“Only recently, I was at the home office reporting centre in Salford representing a man who came to the UK when he was four. He is now 45. He has been detained in Yarl’s Wood Immigration Removal Centre twice, he has no right to work, no right to the NHS and no right to benefits. He is just one of the thousands who came to this country as part of the Windrush generation and, like many others, he is still suffering.”
These were the words of a National Black Members’ Committee member speaking at national council on a motion to continue to support those affected by the Windrush scandal.
Conference condemned the Tory government’s actions over Windrush as ‘institutionally racist’ and said that home secretaries, in particular, were responsible for the many individual tragedies that had occurred as a result.
There are still 34 people who were deported as a result of Windrush who have disappeared and cannot be found. These are UK citizens who have been heartlessly deported to places they left many decades previously. Their children have been badly affected too. Having come to Britain on the passports of their parents, they have also been forced to stop work, without recourse to public funds.
Cases are continuing to mount up of individuals seeking NHS treatment, passports, jobs or housing – only to find themselves having to prove their right to live in the country where they have been legally resident for more than 50 years. Otherwise they face deportation.
“It’s a nightmare for those caught up in the scandal and it isn’t over yet,” said Ash Dhobie, Chair of the Black Members’ Committee.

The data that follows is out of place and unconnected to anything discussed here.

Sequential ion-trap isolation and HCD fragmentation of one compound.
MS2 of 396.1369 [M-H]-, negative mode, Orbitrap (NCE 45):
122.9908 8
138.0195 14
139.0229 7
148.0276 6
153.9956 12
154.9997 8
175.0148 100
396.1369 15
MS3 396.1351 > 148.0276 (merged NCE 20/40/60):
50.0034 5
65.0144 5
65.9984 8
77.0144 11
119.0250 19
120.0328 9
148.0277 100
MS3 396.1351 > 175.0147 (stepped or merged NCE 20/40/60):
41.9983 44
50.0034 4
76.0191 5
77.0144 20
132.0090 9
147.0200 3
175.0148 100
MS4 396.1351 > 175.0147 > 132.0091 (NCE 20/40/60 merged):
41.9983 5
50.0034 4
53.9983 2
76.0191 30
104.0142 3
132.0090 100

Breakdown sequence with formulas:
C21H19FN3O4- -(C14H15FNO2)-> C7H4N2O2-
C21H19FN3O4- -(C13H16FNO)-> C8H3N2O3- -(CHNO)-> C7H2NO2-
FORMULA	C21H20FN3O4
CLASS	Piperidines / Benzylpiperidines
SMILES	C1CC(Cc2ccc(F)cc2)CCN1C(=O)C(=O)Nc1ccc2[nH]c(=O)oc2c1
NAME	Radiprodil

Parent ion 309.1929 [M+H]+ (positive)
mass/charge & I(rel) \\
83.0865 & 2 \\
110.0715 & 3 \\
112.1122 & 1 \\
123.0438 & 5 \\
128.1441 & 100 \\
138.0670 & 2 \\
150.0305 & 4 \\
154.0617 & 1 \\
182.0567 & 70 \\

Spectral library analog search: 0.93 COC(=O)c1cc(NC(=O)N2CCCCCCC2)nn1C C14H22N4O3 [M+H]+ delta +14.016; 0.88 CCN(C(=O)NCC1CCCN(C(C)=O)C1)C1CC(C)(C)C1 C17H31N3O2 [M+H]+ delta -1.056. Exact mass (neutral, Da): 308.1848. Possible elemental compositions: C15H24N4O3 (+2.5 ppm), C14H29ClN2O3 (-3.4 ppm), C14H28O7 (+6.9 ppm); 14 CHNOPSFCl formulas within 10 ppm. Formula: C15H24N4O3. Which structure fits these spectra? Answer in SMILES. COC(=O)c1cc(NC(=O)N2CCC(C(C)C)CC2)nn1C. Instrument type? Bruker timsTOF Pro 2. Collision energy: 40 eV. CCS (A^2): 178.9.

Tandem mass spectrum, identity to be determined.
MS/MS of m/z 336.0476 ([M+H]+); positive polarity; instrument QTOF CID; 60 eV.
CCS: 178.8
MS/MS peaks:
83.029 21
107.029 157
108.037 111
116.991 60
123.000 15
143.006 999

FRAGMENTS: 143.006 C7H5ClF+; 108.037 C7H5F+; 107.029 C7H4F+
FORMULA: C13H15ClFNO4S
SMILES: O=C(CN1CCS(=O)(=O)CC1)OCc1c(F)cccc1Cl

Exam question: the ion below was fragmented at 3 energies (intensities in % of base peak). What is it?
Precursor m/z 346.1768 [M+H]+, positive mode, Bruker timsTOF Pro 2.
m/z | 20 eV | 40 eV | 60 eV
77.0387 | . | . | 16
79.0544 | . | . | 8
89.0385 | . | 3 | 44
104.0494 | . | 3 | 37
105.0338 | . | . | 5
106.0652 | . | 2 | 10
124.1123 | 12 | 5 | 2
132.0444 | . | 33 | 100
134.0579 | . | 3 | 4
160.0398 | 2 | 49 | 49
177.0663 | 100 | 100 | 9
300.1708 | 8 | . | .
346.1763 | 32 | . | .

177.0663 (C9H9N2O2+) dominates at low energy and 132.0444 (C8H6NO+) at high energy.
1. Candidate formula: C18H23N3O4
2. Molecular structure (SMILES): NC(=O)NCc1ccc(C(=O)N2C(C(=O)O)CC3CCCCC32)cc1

Carol Johnson of Bedfordshire Police added: “When Theresa May announced her resignation, some people said we should feel sorry for her. But where was her compassion when she introduced her immigration policy that led to this scandal?”
In 2014, Theresa May as home secretary, produced the new immigration policy, which created a hostile environment by forcing landlords, employers, banks and the NHS to run immigration status checks. It also allowed people to be deported more quickly and avoided lengthy appeal processes. The policy was extended further in 2016.
Despite the devastation caused, “the government has done nothing other than offer scant apologies,” said Mr Dhobie.
UNISON has made submissions to the government’s compensation scheme and Lessons Learnt in 2018. The union also believes there should be no cap on the compensation scheme, given the scale of the damage inflicted.
“How can the government start to rebuild trust if it is not more open about the amount of compensation that can be paid?” said another speaker. “Money can never compensate for the loss of dignity, the loss of opportunities and, in extreme cases, loss of life, experienced – but it can help.”
National conference supported a motion to continue to support members who are part of the Windrush generation and to build alliances with other organisations, such as the Joint Council for the Welfare of Immigrants, to help fund and support victims of the immigration crisis through the legal process.
Caroline Pinter transport branch, Yorkshire, speaking in favour of the motion, concluded by saying: “I share my anger that innocent people have been attacked in a heartless fashion. Migrants who came to Britain after the Second World War to fill jobs and rebuild the country, don’t want thanks. They just want the right to an ordinary decent life.”